For Magnum Photos I wrote about W. Eugene’s Smith moving photographs of Charlie Chaplin as he made Limelight (1952), the most personal film of his career:
With two days left, it was time to step up a gear. There were still friends to see – those I kept missing during the festival and others who would not be attending – so a little strategic planning was in order. As previously stated, viewing priorities change on a daily, if not hourly, basis. Intentions to The Big Sleep (1948) and The Long Goodbye (1973) fell by the wayside but my original priority remained and I excitedly joined the queue for ‘An Afternoon With Carl Reiner’/Dead Men Don’t Wear Plaid (1982).
I cannot recall the first time I saw Dead Men Don’t Wear Plaid but I do know that it was at home, it was during the nineties and it was very likely on VHS. I have always been surrounded by Film Noir and was spoon fed the images of Humphrey Bogart and Lauren Bacall since I was born. I’m going to go out on a limb and say that I was the only girl in school whose Dad had movie stills of Bogart, Bacall and James Dean tacked up in his wardrobe. The photos were there before I was born and, almost forty years later, they are still hanging up there on their original sticky tabs from the seventies. (Hi Dad!)
The beauty of Dead Men Don’t Wear Plaid is how it draws out everything that we love about Noir and gently pokes at elements we overlook or take for granted. It’s a funny film but we are not laughing at the Noir genre itself: we laugh because these are elements so recognisable – the slaps around the face, copious amounts of coffee and liquor, the midnight phone calls, the shoot-outs in offices. This was reciprocated by Eddie Muller – aka “The Czar of Noir” – whose introduction specified that some of his first experiences of the genre came from this film and opened them up to a whole new, younger, audience.
After the film we had the pleasure of seeing Illeana Douglas interview the film’s writer and director Carl Reiner. Such a treat – I could have listened to them talk all day. Aged ninety-four, Reiner is still as sharp as a tack, and his “oyster in a slot machine story” anecdote (use your imagination) had the audience in stitches. He gave plenty of context to the film – describing the writing/selecting the relevant scenes process as akin to a puzzle, and how its star Steve Martin (who co-wrote the film) stayed away from Noirs beforehand lest it influenced his portrayal. I learnt (and loved) the part about his crew being assembled of many individuals who had worked on some of the original films, for example composer Miklós Rózsa (Double Indemnity, 1944; The Lost Weekend, 1945) and the renowned costume designer Edith Head (winner of eight Academy Awards, including All About Eve, 1951; Roman Holiday, 1954; To Catch a Thief, 1956). It was to be Heads’s final film, an appropriate finale to a career spent dressing some of Noirs most infamous characters.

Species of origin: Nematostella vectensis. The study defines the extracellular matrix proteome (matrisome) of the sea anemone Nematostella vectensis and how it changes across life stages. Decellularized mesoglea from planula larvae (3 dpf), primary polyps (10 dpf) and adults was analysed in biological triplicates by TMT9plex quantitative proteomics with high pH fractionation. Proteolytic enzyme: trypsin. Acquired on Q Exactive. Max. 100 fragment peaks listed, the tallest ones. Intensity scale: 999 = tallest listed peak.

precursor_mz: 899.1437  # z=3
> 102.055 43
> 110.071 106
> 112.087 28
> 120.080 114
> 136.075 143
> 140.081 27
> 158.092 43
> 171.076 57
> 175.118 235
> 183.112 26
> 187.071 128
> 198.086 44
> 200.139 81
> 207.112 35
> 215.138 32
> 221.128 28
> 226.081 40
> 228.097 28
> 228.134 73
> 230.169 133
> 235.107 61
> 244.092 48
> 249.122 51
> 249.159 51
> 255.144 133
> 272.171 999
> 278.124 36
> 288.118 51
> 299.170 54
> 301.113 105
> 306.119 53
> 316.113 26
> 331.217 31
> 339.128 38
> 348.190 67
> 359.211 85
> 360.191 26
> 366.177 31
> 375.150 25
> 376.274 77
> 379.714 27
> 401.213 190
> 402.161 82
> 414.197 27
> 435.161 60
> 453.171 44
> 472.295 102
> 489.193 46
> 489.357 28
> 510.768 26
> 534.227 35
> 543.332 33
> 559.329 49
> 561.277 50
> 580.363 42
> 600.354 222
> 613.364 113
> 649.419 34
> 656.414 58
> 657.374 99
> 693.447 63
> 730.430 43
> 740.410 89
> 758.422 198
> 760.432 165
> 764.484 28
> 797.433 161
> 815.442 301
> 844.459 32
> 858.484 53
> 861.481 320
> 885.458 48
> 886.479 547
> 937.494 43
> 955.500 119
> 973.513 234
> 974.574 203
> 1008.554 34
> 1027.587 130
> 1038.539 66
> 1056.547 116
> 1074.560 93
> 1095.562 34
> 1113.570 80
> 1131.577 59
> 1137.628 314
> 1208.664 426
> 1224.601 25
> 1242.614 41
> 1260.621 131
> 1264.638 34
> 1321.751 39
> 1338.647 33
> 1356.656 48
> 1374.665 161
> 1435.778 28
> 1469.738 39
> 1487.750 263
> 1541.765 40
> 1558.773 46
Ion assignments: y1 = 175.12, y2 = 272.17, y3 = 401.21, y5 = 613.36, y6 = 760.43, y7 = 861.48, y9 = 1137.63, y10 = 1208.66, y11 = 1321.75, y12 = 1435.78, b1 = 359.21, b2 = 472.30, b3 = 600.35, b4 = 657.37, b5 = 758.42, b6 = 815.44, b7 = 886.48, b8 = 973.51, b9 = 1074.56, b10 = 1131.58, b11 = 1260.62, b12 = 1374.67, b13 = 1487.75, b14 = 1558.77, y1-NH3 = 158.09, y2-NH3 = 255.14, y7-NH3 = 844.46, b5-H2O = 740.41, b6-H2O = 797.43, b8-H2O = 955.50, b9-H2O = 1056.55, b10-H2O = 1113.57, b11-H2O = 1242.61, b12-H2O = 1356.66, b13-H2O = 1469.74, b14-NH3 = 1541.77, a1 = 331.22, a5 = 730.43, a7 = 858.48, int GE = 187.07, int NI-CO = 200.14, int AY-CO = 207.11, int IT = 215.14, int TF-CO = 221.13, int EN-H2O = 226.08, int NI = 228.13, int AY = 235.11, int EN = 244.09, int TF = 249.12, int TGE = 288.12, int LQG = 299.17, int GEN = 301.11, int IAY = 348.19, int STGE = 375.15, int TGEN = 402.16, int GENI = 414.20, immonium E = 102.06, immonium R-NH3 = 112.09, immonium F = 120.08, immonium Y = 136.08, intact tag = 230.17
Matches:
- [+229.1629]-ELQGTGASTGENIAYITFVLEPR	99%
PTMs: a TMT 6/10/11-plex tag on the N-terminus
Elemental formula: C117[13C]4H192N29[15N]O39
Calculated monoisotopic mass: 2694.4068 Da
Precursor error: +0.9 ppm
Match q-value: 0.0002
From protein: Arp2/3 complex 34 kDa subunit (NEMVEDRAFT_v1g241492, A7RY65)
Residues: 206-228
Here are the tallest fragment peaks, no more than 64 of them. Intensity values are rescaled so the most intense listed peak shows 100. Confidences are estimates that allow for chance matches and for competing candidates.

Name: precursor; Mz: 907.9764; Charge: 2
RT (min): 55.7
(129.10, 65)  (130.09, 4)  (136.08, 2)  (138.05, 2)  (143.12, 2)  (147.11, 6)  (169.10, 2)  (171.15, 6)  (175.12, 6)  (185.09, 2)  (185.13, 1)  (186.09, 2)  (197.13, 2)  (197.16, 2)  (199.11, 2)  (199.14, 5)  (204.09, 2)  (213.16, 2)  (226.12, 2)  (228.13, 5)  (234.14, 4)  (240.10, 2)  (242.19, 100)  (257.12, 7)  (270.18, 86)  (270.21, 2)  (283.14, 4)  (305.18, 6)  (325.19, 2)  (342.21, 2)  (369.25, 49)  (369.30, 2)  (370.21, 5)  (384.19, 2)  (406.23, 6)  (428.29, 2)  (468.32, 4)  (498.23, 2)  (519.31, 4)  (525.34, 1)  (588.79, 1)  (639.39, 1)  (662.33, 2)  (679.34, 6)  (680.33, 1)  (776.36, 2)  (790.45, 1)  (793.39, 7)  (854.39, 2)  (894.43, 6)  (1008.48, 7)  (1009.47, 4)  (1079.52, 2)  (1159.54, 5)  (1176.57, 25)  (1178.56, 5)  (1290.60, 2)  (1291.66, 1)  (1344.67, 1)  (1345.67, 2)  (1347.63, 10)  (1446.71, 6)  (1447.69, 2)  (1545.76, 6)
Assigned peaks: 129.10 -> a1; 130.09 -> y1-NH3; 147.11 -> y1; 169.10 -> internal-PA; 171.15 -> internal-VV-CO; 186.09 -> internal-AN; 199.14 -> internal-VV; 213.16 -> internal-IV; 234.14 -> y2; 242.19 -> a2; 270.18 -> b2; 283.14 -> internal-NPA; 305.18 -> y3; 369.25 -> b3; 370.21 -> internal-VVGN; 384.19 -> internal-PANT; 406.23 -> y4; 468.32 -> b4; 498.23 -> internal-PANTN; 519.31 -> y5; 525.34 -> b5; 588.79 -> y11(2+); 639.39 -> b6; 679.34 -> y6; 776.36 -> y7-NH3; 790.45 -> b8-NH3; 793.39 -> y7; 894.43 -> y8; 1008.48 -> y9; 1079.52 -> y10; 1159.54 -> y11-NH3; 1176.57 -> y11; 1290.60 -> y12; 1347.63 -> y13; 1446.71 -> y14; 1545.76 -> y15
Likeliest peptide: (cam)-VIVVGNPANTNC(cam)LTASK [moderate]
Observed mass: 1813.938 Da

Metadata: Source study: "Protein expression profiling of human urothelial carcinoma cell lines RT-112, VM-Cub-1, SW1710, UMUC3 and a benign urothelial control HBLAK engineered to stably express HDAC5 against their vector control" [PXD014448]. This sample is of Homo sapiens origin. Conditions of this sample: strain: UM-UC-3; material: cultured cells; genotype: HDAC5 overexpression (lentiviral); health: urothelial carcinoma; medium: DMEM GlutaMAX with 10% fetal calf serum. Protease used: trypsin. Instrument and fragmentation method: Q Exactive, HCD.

I did not stay for Reiner’s book signing but took a brief pause to catch up with friends Larry and Emily, who had texted to say that they were just around the corner. Although I had only talked with Larry prior to meeting we had a great chat and they were super nice and gracious of their time. Again, felt privileged to finally meet and talk face-to-face with people who I admire and respect after many years.
Then it was back over to Club TCM at The Roosevelt for A Conversation with Elliot Gould and to grab some Warner Archive DVD’s off Matt. Alec Baldwin was hosting and the camaraderie was lively, fun and funny. The only problem was the room itself. You know the Rior Grrl mantra “Girls to the Front”? Well, the same should have applied in Club TCM – especially “Small Girls to the Front” – as I, and many of my friends, stand at 5’0 and struggle to see a thing apart from people’s backs. Matt was struggling too. Here’s the proof. (And yes, we found humour in this and were probably the ones being shushed).